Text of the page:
Item 1. From today’s New York Times
Given the rise in sectarian killings, a Sunni-based insurgency that appears to be as potent as ever and an Iraqi security establishment that continues to have difficulties deploying sufficient numbers of motivated and proficient forces in Baghdad, General Casey’s target seems to be an increasingly heroic assumption.
On paper, Iraq has substantial security forces. The Pentagon noted in an August report to Congress that Iraq had more than 277,000 troops and police officers, including some 115,000 army combat soldiers.
But those figures, which have often been cited at Pentagon news conferences as an indicator of progress and a potential exit strategy for American troops, paint a distorted picture. When the deep-seated reluctance of many soldiers to serve outside their home regions, leaves of absence and AWOL rates are taken into account, only a portion of the Iraqi Army is readily available for duty in Baghdad and other hot spots.
The fact that the Ministry of Defense has sent only two of the six additional battalions that American commanders have requested for Baghdad speaks volumes about the difficulty the Iraqi government has encountered in fielding a professional military. The four battalions that American commanders are still waiting for is equivalent to 2,800 soldiers, hardly a large commitment in the abstract but one that the Iraqis are still struggling to meet.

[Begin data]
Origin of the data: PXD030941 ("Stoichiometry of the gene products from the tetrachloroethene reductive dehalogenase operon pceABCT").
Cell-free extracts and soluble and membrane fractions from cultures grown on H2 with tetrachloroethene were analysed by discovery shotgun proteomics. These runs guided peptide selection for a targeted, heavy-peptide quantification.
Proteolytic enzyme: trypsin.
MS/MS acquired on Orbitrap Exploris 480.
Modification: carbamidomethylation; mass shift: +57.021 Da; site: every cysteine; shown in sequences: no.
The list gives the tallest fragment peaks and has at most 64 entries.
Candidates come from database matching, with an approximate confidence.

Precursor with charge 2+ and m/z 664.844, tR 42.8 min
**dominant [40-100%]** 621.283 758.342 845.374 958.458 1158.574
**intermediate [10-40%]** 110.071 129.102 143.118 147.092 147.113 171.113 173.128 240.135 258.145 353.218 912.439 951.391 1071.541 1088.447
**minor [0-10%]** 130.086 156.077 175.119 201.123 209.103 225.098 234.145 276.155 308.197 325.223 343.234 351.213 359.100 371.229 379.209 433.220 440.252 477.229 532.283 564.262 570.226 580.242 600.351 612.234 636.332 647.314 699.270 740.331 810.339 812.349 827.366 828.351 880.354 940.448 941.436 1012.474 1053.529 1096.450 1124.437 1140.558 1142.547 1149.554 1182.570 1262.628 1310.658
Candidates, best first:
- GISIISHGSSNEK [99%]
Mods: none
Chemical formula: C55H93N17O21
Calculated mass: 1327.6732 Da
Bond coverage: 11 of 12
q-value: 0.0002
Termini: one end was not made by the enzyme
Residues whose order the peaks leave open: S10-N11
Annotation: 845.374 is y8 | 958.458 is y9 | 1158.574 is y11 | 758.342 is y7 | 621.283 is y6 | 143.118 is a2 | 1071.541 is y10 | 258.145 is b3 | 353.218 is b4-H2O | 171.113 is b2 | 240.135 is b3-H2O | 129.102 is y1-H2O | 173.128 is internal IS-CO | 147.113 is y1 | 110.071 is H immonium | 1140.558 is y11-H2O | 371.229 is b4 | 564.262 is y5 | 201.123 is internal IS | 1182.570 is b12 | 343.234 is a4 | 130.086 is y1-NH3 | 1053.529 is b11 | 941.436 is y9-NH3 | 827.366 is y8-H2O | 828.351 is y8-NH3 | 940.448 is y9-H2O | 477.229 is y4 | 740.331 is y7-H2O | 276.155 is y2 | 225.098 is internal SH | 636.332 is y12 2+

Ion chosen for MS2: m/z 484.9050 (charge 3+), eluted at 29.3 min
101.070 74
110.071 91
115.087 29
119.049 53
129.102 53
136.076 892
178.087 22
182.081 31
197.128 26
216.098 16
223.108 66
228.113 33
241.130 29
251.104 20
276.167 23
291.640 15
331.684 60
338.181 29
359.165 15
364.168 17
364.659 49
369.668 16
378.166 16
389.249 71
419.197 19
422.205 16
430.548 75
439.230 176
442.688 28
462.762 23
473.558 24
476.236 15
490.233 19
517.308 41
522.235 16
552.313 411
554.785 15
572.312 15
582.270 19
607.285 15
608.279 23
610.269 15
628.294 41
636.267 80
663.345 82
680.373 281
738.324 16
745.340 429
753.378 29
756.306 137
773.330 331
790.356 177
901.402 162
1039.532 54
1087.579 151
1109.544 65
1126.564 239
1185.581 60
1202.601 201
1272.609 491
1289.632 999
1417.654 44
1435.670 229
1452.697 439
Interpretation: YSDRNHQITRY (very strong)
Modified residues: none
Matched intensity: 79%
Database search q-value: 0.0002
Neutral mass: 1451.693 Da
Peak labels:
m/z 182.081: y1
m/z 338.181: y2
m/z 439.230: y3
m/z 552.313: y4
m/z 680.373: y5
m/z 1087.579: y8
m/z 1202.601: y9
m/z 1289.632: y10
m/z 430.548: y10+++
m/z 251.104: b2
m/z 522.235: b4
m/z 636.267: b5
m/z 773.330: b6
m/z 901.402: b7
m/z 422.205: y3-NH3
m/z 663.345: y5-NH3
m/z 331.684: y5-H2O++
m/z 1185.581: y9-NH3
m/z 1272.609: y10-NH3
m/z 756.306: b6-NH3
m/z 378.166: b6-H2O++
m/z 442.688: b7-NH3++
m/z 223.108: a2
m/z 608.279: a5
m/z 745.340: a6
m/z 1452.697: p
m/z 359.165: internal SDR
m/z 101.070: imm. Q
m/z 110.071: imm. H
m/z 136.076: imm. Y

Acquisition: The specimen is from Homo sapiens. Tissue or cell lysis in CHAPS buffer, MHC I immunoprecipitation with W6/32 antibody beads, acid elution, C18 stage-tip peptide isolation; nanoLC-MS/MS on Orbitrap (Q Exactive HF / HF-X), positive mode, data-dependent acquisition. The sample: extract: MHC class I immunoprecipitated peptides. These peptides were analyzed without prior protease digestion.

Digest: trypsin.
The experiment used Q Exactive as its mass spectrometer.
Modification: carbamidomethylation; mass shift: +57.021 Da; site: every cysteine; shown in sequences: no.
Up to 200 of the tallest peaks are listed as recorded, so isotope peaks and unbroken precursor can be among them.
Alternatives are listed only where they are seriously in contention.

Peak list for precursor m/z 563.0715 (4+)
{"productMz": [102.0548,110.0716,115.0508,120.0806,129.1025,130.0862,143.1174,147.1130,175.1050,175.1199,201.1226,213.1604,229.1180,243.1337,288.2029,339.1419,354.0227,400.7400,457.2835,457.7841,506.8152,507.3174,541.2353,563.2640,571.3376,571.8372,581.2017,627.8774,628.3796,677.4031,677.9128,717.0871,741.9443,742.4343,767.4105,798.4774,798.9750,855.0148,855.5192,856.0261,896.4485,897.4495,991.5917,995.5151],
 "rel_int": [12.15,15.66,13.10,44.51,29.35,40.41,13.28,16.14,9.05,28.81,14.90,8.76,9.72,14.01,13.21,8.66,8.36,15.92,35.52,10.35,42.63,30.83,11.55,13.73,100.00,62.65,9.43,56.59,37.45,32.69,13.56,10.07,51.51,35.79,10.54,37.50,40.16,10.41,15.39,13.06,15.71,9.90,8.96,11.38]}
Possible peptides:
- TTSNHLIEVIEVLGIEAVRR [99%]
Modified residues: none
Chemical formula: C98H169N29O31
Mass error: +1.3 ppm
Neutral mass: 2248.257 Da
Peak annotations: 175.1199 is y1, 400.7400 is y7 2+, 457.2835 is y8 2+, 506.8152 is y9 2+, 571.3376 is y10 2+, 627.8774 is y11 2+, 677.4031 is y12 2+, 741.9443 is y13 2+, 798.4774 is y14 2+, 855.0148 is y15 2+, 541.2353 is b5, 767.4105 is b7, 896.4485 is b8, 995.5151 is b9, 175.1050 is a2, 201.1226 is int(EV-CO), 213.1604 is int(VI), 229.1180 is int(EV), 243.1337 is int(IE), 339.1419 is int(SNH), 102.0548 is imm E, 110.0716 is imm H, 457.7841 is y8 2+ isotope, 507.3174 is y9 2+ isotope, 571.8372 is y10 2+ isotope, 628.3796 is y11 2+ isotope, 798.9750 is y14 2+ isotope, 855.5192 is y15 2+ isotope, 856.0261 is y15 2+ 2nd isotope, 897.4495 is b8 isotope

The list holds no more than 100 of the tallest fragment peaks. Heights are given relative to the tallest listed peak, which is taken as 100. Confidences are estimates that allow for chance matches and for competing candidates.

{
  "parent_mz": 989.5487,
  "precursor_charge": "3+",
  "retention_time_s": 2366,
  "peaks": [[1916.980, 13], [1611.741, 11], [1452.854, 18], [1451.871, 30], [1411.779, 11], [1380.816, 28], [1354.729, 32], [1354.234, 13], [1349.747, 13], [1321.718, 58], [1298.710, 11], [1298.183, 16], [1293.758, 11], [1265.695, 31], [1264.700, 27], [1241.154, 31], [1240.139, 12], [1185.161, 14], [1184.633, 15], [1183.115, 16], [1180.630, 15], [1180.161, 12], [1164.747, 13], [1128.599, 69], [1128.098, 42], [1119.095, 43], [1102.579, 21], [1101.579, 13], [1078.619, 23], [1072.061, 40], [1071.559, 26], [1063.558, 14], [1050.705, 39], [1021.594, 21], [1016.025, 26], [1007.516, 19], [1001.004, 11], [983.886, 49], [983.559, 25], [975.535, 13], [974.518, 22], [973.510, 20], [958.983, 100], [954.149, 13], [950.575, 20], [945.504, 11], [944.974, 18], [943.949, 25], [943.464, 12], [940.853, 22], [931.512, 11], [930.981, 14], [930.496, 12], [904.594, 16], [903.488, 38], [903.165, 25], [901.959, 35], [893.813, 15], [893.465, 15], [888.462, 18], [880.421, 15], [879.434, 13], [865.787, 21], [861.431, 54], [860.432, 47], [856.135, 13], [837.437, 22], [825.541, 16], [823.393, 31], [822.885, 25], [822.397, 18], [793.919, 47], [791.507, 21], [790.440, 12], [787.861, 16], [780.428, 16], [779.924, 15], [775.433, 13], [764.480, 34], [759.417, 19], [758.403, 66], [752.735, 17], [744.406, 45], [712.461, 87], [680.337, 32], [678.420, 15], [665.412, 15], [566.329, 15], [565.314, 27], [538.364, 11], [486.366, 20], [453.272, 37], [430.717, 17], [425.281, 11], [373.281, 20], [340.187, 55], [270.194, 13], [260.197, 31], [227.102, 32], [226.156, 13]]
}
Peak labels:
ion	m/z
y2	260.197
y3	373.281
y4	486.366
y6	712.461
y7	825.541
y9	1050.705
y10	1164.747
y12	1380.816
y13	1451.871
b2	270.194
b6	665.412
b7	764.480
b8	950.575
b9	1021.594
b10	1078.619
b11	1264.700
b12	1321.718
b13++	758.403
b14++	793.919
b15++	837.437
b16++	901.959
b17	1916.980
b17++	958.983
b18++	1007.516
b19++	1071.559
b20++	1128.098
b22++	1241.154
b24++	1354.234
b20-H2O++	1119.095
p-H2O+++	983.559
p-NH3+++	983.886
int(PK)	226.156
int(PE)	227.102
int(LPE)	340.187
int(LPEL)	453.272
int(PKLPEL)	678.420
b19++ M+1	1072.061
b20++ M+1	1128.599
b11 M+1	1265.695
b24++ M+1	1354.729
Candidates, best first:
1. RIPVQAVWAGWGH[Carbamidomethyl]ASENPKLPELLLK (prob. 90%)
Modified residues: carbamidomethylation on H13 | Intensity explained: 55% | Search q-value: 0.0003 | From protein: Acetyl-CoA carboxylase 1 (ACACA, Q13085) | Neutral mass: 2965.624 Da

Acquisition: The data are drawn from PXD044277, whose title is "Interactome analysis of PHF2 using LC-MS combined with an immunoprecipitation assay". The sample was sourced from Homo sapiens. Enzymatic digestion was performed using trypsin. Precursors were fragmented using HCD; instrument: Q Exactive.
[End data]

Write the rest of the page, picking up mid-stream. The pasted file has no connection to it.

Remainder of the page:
Item 2. Also from today’s New York Times
Overhead costs have consumed more than half the budget of some reconstruction projects in Iraq, according to a government estimate released yesterday, leaving far less money than expected to provide the oil, water and electricity needed to improve the lives of Iraqis.
The report provided the first official estimate that, in some cases, more money was being spent on housing and feeding employees, completing paperwork and providing security than on actual construction.
Those overhead costs have ranged from under 20 percent to as much as 55 percent of the budgets, according to the report, by the Special Inspector General for Iraq Reconstruction. On similar projects in the United States, those costs generally run to a few percent.
The highest proportion of overhead was incurred in oil-facility contracts won by KBR Inc., the Halliburton subsidiary formerly known as Kellogg Brown & Root, which has frequently been challenged by critics in Congress and elsewhere.
The actual costs for many projects could be even higher than the estimates, the report said, because the United States has not properly tracked how much such expenses have taken from the $18.4 billion of taxpayer-financed reconstruction approved by Congress two years ago.
Fact: Dick Cheney, the current Vice-President of the US is a former CEO of Halliburton. According to this source,
An analysis released by a Democratic senator found that Vice President Dick Cheney’s Halliburton stock options have risen 3,281 percent in the last year  Sen. Frank Lautenberg (D-NJ) asserts that Cheney’s options — worth $241,498 a year ago — are now valued at more than $8 million. The former CEO of the oil and gas services juggernaut, Cheney has pledged to give proceeds to charity.
Iraqi charities, one presumes?